In the central control building, USAF had installed four operating consoles—one for the USAF station commander (also the range safety officer), one for the station manager of the prime contractor, Pan American World Airways, one for the RCA Service Co. instrumentation manager, and one for the Snark field engineer.
Not long after l’affaire Snark, Station 10 personnel regaled a visitor with descriptions of the scene that day. As they told it, all four technicians formed a kind of “conga line” and marched around the range safety console, each stopping to take a desperate stab at the destruct signals. Nothing worked.
When last seen, the Snark was off the coast of Venezuela, flying a southeasterly course toward the vast expanse of Brazil’s Amazon jungle. It simply vanished.
Where did it go? Evidently, no one knows for sure. (A definitive account may exist, but, if it does, it has been beyond the reach of a reasonably long and diligent search.)
There are reports that the Snark was found by a farmer in Brazil in the early 1980s. (See “Pieces of History: The Cruise of the Snark,” May, p. 176.)
Another report held that the missing Snark was found by a group of hunters in the state of Maranhao, in northeast Brazil, and that a local television station aired footage of the find.
One assumes the Snark carried enough fuel not only for a 1,900-mile Cape Canaveral-Puerto Rico round-trip but also for one extra hour of flight—enough to cover about 550 miles. This was routinely done to allow flight-test officials to compensate for wind or to check responsiveness to commands before landing.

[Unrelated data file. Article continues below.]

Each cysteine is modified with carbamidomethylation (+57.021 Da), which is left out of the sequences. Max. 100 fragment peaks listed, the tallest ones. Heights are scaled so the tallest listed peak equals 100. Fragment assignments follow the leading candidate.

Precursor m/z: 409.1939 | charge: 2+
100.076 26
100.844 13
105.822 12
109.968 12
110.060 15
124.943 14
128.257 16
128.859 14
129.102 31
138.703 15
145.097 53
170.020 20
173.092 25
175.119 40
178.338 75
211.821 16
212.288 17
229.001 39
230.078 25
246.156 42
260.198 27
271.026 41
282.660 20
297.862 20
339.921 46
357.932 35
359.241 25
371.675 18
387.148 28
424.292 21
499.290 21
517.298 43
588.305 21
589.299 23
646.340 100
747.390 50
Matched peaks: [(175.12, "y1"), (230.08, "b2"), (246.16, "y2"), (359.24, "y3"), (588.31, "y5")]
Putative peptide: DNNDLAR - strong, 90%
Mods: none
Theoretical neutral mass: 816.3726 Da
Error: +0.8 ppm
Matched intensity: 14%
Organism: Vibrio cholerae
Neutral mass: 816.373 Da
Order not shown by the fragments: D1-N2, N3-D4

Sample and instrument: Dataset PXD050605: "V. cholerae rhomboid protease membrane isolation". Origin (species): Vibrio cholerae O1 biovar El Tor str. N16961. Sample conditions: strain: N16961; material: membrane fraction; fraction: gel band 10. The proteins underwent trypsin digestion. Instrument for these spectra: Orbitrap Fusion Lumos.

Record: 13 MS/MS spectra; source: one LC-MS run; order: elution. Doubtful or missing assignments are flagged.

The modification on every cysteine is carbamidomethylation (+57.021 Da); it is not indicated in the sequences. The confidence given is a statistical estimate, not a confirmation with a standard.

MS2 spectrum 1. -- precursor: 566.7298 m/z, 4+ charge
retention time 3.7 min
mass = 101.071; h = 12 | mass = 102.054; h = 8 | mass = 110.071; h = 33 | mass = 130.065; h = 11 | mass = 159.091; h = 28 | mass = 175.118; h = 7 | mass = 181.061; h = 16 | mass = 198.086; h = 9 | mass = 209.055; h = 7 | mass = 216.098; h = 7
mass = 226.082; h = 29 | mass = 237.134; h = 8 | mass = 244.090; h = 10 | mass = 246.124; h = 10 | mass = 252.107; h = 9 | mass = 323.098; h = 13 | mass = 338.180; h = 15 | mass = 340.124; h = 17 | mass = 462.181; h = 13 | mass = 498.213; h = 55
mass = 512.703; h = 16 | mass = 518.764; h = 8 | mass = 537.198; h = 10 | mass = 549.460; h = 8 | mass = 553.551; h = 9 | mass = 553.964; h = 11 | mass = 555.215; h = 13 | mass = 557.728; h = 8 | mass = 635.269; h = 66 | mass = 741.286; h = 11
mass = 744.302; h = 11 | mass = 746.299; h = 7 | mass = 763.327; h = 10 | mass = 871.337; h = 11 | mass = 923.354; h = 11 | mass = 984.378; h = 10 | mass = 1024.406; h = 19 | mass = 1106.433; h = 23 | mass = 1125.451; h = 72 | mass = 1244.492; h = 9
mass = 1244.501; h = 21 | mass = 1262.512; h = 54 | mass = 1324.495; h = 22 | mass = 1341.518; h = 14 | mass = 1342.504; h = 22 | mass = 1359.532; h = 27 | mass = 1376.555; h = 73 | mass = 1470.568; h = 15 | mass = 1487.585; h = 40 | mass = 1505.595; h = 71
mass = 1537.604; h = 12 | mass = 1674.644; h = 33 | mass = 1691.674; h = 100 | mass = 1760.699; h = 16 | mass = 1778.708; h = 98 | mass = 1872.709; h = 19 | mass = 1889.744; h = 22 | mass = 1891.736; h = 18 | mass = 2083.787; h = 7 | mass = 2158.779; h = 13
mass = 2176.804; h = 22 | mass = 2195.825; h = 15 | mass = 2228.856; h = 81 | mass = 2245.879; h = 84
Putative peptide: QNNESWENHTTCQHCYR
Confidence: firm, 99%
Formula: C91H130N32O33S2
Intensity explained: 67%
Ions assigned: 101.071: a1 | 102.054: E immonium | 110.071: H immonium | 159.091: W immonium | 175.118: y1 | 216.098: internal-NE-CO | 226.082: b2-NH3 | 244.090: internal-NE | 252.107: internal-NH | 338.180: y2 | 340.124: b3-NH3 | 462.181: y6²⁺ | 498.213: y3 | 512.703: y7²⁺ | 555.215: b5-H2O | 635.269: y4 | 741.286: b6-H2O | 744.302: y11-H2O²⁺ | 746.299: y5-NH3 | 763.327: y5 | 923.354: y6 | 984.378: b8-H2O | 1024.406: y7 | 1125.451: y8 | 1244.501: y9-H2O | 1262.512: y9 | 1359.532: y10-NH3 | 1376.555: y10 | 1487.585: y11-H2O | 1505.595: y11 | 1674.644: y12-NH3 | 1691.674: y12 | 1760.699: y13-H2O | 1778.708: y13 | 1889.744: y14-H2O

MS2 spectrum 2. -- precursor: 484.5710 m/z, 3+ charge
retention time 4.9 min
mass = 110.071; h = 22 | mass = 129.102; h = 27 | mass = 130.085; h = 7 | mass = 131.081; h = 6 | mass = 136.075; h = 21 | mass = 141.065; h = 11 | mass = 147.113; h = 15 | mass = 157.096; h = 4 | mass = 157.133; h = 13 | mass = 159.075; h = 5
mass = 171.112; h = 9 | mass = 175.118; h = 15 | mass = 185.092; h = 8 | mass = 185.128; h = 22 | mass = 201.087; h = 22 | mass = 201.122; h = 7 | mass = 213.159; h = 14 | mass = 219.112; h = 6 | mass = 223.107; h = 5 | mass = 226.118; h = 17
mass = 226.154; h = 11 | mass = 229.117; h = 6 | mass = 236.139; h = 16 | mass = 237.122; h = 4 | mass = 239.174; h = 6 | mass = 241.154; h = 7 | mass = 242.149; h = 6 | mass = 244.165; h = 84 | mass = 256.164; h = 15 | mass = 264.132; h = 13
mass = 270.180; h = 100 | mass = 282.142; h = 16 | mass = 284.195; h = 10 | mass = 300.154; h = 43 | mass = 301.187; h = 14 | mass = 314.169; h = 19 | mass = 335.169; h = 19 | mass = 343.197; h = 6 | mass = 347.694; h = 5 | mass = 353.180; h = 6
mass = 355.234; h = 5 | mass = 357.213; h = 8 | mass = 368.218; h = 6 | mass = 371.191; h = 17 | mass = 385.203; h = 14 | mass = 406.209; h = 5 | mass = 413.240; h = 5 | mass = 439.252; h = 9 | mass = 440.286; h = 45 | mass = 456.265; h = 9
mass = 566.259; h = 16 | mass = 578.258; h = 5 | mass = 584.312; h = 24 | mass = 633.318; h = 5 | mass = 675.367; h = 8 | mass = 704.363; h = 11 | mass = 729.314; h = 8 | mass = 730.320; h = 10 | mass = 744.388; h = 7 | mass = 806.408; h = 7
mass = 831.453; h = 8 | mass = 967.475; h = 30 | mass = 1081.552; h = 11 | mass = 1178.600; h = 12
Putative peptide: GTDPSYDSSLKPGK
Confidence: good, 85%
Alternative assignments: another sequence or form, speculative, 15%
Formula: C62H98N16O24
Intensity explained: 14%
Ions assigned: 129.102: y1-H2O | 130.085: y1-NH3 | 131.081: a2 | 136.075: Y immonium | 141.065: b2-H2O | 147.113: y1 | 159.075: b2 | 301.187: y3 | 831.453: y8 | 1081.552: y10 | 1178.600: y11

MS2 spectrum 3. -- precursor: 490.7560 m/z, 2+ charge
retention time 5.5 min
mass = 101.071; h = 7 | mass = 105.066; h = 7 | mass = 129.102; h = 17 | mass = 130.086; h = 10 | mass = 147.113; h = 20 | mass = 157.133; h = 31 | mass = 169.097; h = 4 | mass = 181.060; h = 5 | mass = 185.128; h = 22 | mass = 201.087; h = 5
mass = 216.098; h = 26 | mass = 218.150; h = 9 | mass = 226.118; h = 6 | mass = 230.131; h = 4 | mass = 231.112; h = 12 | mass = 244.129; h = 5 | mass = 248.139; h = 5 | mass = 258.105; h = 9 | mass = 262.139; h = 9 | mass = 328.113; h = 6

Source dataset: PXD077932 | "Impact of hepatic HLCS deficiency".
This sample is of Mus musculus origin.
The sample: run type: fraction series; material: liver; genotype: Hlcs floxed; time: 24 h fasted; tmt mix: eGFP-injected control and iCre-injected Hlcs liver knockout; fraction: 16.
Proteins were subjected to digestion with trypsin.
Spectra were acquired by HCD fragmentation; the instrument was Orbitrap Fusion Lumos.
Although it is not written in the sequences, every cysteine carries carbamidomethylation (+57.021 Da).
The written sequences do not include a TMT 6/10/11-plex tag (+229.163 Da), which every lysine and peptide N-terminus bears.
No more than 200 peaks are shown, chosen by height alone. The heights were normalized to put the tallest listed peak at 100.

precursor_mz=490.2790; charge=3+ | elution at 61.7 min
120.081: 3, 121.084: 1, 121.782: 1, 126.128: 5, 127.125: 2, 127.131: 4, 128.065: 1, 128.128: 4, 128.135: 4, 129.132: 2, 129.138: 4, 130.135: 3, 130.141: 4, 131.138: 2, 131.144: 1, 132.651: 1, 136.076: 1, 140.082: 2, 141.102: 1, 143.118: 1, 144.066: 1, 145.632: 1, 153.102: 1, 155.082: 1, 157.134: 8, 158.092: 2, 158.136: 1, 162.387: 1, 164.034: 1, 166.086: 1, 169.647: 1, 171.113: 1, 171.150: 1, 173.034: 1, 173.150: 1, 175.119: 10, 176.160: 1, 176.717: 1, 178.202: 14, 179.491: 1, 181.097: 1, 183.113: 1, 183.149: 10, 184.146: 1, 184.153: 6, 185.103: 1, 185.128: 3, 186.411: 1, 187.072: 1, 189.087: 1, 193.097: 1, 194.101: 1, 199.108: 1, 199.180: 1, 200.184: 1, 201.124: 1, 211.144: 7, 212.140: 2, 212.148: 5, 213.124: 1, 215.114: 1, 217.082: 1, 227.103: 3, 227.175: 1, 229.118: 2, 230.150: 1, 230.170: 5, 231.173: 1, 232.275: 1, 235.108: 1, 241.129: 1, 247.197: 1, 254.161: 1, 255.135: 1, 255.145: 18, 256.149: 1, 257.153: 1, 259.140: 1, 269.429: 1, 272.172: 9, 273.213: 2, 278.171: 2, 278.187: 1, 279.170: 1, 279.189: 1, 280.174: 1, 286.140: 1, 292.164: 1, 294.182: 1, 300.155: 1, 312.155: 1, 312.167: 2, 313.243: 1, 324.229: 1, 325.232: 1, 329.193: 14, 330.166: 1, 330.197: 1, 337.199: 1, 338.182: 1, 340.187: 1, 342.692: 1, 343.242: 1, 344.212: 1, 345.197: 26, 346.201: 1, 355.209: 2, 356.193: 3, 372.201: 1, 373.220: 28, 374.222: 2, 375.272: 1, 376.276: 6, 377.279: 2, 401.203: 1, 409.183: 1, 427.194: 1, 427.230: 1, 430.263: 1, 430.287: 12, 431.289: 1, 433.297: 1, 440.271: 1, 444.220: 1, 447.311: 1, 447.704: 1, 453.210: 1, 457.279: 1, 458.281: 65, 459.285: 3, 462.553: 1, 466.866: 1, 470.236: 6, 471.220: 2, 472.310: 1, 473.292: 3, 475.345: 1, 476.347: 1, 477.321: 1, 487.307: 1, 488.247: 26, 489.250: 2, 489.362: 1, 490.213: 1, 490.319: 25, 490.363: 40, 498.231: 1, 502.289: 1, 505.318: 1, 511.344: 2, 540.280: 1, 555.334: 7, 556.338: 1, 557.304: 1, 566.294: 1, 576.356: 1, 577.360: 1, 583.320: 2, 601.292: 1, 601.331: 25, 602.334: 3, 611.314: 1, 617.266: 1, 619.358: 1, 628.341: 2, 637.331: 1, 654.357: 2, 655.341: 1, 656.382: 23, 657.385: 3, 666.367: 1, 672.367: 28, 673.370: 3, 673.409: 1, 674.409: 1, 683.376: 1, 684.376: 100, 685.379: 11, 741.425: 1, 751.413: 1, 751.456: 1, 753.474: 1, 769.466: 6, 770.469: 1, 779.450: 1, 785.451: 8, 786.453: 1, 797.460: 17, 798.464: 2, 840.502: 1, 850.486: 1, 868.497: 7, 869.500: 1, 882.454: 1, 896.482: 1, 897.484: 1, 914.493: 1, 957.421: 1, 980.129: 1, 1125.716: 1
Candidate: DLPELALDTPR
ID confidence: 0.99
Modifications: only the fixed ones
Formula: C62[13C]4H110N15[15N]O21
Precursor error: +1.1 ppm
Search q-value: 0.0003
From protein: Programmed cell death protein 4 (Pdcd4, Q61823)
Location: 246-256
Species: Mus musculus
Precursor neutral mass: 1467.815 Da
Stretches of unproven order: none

Thus, the Snark’s maximum range would be about 2,450 miles.
If so, the Snark would not have had enough legs to reach Maranhao, which is 2,800 miles from the Cape. It would have been able to reach only the Brazilian state of Amapa (see map), on the border with French Guiana and Suriname.
Records show that USAF conducted a postflight analysis of the event. It reported that the flight-termination system failed because the missile bus-bar voltage dropped below the minimum needed to switch the destruct system to emergency battery power.
Later-model Snarks were equipped with a second power bus to prevent similar escapes.
The Snark went on to become the first US intercontinental-range missile when, on Oct. 31, 1957, it flew from Florida to Ascension Island in the South Atlantic. On March 18, 1960, the 702nd Strategic Missile Wing placed the first Snark on alert at Presque Isle AFB, Maine.
Unfortunately for fans of the Snark, ballistic missile technology advanced rapidly. Both the Atlas and Titan ICBMs went operational in the early 1960s, and the Snark was deactivated soon thereafter. Though the program has been dead for four decades, one Snark, at least, lives on as a little Cold War mystery.
J.P. Anderson, formerly a CIA communications officer, joined RCA Service Co. in 1956, serving as a contractor on the Atlantic Missile Range, Project Mercury, Project Gemini, and Project Apollo. In 1979, he returned to the Air Force Eastern Test Range as a communications engineer. He is now a volunteer at the Air Force Space and Missile Museum at Cape Canaveral. This is his first article for Air Force Magazine.